An empty dock is what most people remember about the trial which saw Englishman Ian Bailey convicted of bludgeoning French film maker Sophie Toscan du Plantier to death.
The Manchester-born ex-journalist was sentenced to 25 years at the Paris Assizes Court in his absence five years ago, despite claiming he had never met his victim.
Ms Toscan du Plantier was 39 when – just before Christmas 1996 – she was murdered outside her isolated holiday home near Schull, on Ireland’s rugged south-west coast.
Bailey was the prime suspect from early on, but it was not until May 2019 that the process in the French capital saw him found guilty.
Without even bothering to speak to court officials by phone, or appoint a French barrister, he stayed at home in Ireland, where his freedom was guaranteed.
Sophie Toscan du Plantier (pictured) was murdered outside her isolated holiday home near Schull, on Ireland’s rugged south-west coast, in 1996
Ian Bailey (pictured) was the prime suspect from early on, but it was not until May 2019 that the process in the French capital saw him found guilty
Ms Toscan du Plantier was alone in Ireland and preparing to return to Paris to see her then 15-year-old son, Pierre-Louis Baudey-Vignaud, who was 15 when she died
This made the one-week trial something of a token event, but Ms Toscan du Plantier’s surviving family members still embraced when the verdict was read out.
Her only son, Pierre-Louis Baudey-Vignaud, said at the time: ‘It is a victory for justice, it is victory for the truth, and now Ireland will have to extradite Ian Bailey.’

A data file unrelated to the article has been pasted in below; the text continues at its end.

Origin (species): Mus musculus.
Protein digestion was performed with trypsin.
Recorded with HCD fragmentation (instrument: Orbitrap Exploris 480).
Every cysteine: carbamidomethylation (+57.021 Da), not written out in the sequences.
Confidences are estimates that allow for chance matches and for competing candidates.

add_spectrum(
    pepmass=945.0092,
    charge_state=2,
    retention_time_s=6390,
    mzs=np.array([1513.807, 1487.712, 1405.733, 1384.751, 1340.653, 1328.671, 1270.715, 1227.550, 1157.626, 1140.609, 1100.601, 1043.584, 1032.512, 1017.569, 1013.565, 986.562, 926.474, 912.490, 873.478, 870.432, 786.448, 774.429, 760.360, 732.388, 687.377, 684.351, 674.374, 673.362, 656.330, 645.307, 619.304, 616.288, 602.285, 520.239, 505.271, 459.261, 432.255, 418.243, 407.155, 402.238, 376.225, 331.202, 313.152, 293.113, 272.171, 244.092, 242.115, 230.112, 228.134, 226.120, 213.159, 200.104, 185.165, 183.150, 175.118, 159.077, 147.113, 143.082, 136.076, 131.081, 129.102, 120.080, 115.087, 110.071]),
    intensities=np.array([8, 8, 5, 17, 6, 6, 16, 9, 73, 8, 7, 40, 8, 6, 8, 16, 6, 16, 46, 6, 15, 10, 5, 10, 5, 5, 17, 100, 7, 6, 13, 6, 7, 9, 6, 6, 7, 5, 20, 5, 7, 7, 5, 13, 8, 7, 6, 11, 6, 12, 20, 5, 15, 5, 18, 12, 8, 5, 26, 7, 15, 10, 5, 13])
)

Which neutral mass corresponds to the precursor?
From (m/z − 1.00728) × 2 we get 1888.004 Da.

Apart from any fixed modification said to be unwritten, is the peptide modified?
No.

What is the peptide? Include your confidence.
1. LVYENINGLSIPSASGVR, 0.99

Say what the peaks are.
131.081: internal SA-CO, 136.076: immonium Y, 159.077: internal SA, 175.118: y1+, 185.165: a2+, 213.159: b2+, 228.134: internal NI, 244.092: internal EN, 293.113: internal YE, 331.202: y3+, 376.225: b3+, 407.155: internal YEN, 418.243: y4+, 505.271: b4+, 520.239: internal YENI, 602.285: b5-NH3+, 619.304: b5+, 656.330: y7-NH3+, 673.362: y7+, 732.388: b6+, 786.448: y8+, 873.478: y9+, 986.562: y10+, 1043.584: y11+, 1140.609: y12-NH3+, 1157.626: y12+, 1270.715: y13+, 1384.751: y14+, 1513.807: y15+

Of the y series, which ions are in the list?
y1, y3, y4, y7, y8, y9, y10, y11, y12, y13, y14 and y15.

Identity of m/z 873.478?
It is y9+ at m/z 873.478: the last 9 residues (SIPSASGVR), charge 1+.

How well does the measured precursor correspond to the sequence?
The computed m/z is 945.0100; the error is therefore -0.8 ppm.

The country’s legal authorities never did, however, and last Sunday it appeared that the truth about Ms Du Plantier’s death would never be known.
Mr Bailey collapsed and died from a suspected heart attack in Bantry, West Cork, at the age of 67, ending any hope of him finally confessing.
Now, however, there are some in France who believe that the demise of the 6ft 4ins former rugby player might actually be a chance to reopen the cold case in Ireland.
Mail Online has spoken to legal officials who said that fear and intimidation had led to potential witnesses offering ‘unusual statements’, or ‘saying nothing at all’.
‘That might change now that Mr Bailey is no longer around, and there is no-one to anger,’ said a senior prosecuting source who was involved in the 2019 trial.
‘One of the key aspects of this entire case from day one is that people were very scared about crossing Mr Bailey.’
Such words were echoed by Ms Toscan du Plantier’s uncle, Jean-Pierre Gazeau, who said:
‘We urgently appeal to the Irish police to reopen their investigations with a particularly focus on DNA evidence, and potential collaborations.
‘That is to say that some people around Mr Bailey did not tell the truth. Shortcomings with the Irish justice system must be addressed.’
Mr Gazeau said it was now up to people ‘who know something to contact gardai’ – the Irish police – so that ‘the truth can be known’.
In turn, Ms Toscan Du Plantier’s brother, Bertrand Bouniol, said: ‘Mr Bailey was found guilty by French justice but never went to prison because of the Irish justice system.
‘For us this is a mistake. It is also the fault of Europe, the EU, which was unable to harmonise its justice system.
‘But it is mainly the fault of Ireland, which never came to the end of this criminal case, despite a large number of investigations, and a lack of will and courage on the part of Irish justice.
Ms Toscan Du Plantier’s brother, Bertrand Bouniol, said: ‘Mr Bailey was found guilty by French justice but never went to prison because of the Irish justice system’
Mr Bailey collapsed and died from a suspected heart attack in Bantry, West Cork, at the age of 67, ending any hope of him finally confessing